The relationship between a person’s culture, psychiatric presentation and psychiatric empiricism has been debated for several decades, but a text that attempts to provide a comprehensive framework for clinicians concerning the provision of care has not been as forthcoming. There have been other examples; Tseng’s Handbook of Cultural Psychiatry from 2001 springs to mind. However, the scope of the current text is broader, more contextualized and aimed not just at clinicians. Bhugra, currently the President of the Royal College of Psychiatrists and Professor of Mental Health and Cultural Diversity at the Institute of Psychiatry in London, and Bhui, Professor of Cultural Psychiatry and Epidemiology at St Bartholomew’s Hospital, London , are two British-based psychiatrists who have attempted to fill that gap by bringing together academics and clinicians from many (albeit mainly Western) countries to provide both theoretical and practical perspectives, and consider not simply presentations, but experiences of mental illness. As a result aspects of trauma, intellectual disability, sexual dysfunction, the refugee experience are all considered in depth and with some sensitivity.
The editors contend that cultural psychiatry is concerned with “understanding the impact of social and cultural differences and similarities on mental health and its treatments”. It is perhaps the last point, the impact on treatments, that is one of the most significant and important aspects of this book, and something that has not really been articulated in quite the same way before.
The aim of the book is to help all those involved in mental health care to “provide appropriate, sensitive and acceptable services for different cultural groups”. And while it may appear to be written by psychiatrists (qualifications and disciplines are not generally provided) it is not solely for psychiatrists. The different chapters are scholarly, but accessible to most people with a basic understanding of the area and the interface of psychiatric and sociological concepts. They are not overly technical and are arranged thematically which helps the reader negotiate the text as a whole -- it is after all intended to be a textbook and not necessarily read in sequence or as a thesis.
There are six major parts to the text: Theoretical background; Culture and Mental Health; Culture and Mental Disorders; Theoretical Aspects of Management; Management of Special Groups; and Cultural Research and Training. Of these, the first provides a useful overview of the concepts and history of the subject, but adds in useful chapters on spirituality and health inequalities.
The second emphasizes not just explanatory models, but health and the importance of identity formation, acculturalization and cultural consonance -- what is it like to be a stranger in a strange land, how are second and third generations affected?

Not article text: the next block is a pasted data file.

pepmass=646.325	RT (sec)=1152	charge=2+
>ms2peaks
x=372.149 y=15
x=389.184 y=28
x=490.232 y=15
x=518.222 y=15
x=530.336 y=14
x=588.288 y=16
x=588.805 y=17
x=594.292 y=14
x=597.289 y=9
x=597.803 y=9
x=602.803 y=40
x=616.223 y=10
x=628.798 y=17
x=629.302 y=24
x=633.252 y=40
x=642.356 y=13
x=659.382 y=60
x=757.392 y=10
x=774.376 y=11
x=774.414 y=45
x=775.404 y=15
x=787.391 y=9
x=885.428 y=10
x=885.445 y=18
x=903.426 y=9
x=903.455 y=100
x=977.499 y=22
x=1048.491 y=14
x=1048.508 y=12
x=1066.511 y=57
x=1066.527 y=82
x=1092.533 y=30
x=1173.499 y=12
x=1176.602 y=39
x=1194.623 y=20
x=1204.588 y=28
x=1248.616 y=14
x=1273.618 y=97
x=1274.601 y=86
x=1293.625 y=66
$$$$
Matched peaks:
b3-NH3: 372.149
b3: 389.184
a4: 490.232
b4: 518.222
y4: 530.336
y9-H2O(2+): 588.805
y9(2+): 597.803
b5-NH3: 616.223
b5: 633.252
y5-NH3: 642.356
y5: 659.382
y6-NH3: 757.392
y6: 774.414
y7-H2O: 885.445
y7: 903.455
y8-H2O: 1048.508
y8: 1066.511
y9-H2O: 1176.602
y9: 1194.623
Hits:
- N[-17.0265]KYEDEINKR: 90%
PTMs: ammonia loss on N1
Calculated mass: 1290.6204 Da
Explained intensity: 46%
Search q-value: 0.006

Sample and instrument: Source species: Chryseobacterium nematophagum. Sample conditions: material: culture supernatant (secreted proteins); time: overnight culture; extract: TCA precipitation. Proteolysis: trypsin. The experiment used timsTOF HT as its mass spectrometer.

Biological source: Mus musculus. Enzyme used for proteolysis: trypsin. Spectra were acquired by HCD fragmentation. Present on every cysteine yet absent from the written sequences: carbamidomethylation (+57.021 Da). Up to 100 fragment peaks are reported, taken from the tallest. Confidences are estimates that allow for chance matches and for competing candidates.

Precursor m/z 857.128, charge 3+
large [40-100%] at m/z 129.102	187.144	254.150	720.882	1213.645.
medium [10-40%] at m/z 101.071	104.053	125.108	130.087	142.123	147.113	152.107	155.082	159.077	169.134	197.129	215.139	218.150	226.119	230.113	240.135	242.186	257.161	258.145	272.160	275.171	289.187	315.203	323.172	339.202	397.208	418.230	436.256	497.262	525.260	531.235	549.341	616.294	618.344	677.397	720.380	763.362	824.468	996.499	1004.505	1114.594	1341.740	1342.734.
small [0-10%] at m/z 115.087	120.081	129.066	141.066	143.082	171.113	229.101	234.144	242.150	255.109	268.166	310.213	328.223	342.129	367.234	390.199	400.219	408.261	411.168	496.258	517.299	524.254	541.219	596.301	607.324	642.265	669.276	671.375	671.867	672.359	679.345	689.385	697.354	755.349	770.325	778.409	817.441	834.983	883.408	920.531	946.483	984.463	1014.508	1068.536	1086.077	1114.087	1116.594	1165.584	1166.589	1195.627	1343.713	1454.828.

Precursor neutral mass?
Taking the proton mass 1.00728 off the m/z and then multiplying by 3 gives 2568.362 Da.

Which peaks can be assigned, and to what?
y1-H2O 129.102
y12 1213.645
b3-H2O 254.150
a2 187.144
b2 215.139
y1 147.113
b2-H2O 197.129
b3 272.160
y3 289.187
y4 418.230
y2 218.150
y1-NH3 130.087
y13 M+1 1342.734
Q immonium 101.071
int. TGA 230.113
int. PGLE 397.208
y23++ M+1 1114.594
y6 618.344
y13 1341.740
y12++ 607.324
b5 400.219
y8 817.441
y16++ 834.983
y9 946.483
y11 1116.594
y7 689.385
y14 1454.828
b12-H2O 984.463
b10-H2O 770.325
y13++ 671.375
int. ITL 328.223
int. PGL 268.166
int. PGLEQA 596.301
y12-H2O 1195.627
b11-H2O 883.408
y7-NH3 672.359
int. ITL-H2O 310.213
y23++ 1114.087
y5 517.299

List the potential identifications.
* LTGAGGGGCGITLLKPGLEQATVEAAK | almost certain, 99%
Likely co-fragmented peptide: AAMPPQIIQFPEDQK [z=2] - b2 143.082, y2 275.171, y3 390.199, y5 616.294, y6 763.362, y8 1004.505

The third is mainly devoted to disorders and the fourth and fifth concern themselves with treatment and management.
The final chapter looks more to the future and tries to locate psychiatry in a changing world in which not only the demographics, but the mobility and flux in society are becoming very different from even two or three decades ago. What is called the “biology-society dialectic” is yet to play out fully, and perhaps it never will or never should. Cultural identity is fluid, as perhaps is psychiatry’s response.
Readers of the book will find it practical and down to earth, tolerant and humane, sensitive and cogent. In the main the authors convey a sense of grounded practice that recognizes the interplay between the personal manifestation of illness and social factors. The book is not very prescriptive, but does provide a number of cautions that clinicians should consider, and certainly does not see itself as the final word -- indeed it is a work in progress and cultural psychiatry may well become one of the most significant areas of care and research in mental health. It is interesting to speculate how a revision of this text will look in the light of the forthcoming DSM-V.
There are some areas that could have been developed more, but they are few. Even so, there is not a great deal of space devoted to aspects of rehabilitation and recovery, even though it is acknowledged that a sense of cultural integration and identity is important to health and well-being. Some specific aspects of the refugee experience that present themselves to clinicians, such as war, terror, torture and persecution may have deserved more than one chapter. And it may have been interesting to gain more insights from workers in the developing world. Indigenous populations do not feature large, Africa and South America are not mentioned at all and India, Taiwan, Lebanon and Sri Lanka are the only non-Western countries to contribute, even if the authors have a wider experience.
In conclusion it can be fairly said that this book represents a major step forward in the understanding, recognition and care offered in one of the most important areas in the future of psychiatry.
© 2009 Mark Welch
Mark Welch, Ph.D., British Columbia, 2009